Development of early-born γ-Aminobutyric acid hub neurons in mouse hippocampus from embryogenesis to adulthood.

  • Villette V
  • J. Comp. Neurol.
  • 2016 Aug 15

Literature context:


Abstract:

Early-born γ-aminobutyric acid (GABA) neurons (EBGNs) are major components of the hippocampal circuit because at early postnatal stages they form a subpopulation of "hub cells" transiently supporting CA3 network synchronization (Picardo et al. [2011] Neuron 71:695-709). It is therefore essential to determine when these cells acquire the remarkable morphofunctional attributes supporting their network function and whether they develop into a specific subtype of interneuron into adulthood. Inducible genetic fate mapping conveniently allows for the labeling of EBGNs throughout their life. EBGNs were first analyzed during the perinatal week. We observed that EBGNs acquired mature characteristics at the time when the first synapse-driven synchronous activities appeared in the form of giant depolarizing potentials. The fate of EBGNs was next analyzed in the adult hippocampus by using anatomical characterization. Adult EBGNs included a significant proportion of cells projecting selectively to the septum; in turn, EBGNs were targeted by septal and entorhinal inputs. In addition, most EBGNs were strongly targeted by cholinergic and monoaminergic terminals, suggesting significant subcortical innervation. Finally, we found that some EBGNs located in the septum or the entorhinal cortex also displayed a long-range projection that we traced to the hippocampus. Therefore, this study shows that the maturation of the morphophysiological properties of EBGNs mirrors the evolution of early network dynamics, suggesting that both phenomena may be causally linked. We propose that a subpopulation of EBGNs forms into adulthood a scaffold of GABAergic projection neurons linking the hippocampus to distant structures. J. Comp. Neurol. 524:2440-2461, 2016. © 2016 Wiley Periodicals, Inc.

Funding information:
  • NCI NIH HHS - F31 CA189437(United States)

Neurotensin Is Coexpressed, Coreleased, and Acts Together With GLP-1 and PYY in Enteroendocrine Control of Metabolism.

  • Grunddal KV
  • Endocrinology
  • 2016 Jan 31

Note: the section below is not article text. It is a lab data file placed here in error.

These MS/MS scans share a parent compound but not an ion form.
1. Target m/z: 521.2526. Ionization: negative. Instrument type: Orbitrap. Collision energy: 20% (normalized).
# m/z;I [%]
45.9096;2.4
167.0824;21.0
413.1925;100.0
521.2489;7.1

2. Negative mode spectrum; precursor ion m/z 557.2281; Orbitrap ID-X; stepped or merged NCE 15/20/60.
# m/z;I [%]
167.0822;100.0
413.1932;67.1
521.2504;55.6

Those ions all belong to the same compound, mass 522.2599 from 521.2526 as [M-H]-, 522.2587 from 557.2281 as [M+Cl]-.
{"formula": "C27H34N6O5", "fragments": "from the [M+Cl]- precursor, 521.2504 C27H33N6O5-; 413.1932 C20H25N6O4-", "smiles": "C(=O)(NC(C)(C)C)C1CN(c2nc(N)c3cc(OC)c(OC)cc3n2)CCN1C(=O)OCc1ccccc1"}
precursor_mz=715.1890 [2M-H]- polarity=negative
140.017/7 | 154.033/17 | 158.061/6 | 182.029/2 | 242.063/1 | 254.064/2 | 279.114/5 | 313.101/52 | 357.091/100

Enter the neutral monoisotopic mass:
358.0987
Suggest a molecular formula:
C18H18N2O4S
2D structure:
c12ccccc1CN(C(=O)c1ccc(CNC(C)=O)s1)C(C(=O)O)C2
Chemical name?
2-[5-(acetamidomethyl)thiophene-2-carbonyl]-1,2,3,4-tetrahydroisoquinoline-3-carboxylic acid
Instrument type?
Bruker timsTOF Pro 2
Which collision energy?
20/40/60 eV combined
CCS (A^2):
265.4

Literature context:


Abstract:

The 2 gut hormones glucagon-like peptide-1 (GLP-1) and peptide YY (PYY) are well known to be coexpressed, costored, and released together to coact in the control of key metabolic target organs. However, recently, it became clear that several other gut hormones can be coexpressed in the intestinal-specific lineage of enteroendocrine cells. Here, we focus on the anatomical and functional consequences of the coexpression of neurotensin with GLP-1 and PYY in the distal small intestine. Fluorescence-activated cell sorting analysis, laser capture, and triple staining demonstrated that GLP-1 cells in the crypts become increasingly multihormonal, ie, coexpressing PYY and neurotensin as they move up the villus. Proglucagon promoter and pertussis toxin receptor-driven cell ablation and reappearance studies indicated that although all the cells die, the GLP-1 cells reappear more quickly than PYY- and neurotensin-positive cells. High-resolution confocal fluorescence microscopy demonstrated that neurotensin is stored in secretory granules distinct from GLP-1 and PYY storing granules. Nevertheless, the 3 peptides were cosecreted from both perfused small intestines and colonic crypt cultures in response to a series of metabolite, neuropeptide, and hormonal stimuli. Importantly, neurotensin acts synergistically, ie, more than additively together with GLP-1 and PYY to decrease palatable food intake and inhibit gastric emptying, but affects glucose homeostasis in a more complex manner. Thus, neurotensin is a major gut hormone deeply integrated with GLP-1 and PYY, which should be taken into account when exploiting the enteroendocrine regulation of metabolism pharmacologically.

Funding information:
  • NIMH NIH HHS - P50 MH106934(United States)

Transcriptional and Functional Characterization of the G Protein-Coupled Receptor Repertoire of Gastric Somatostatin Cells.

  • Egerod KL
  • Endocrinology
  • 2015 Nov 17

Literature context:


Abstract: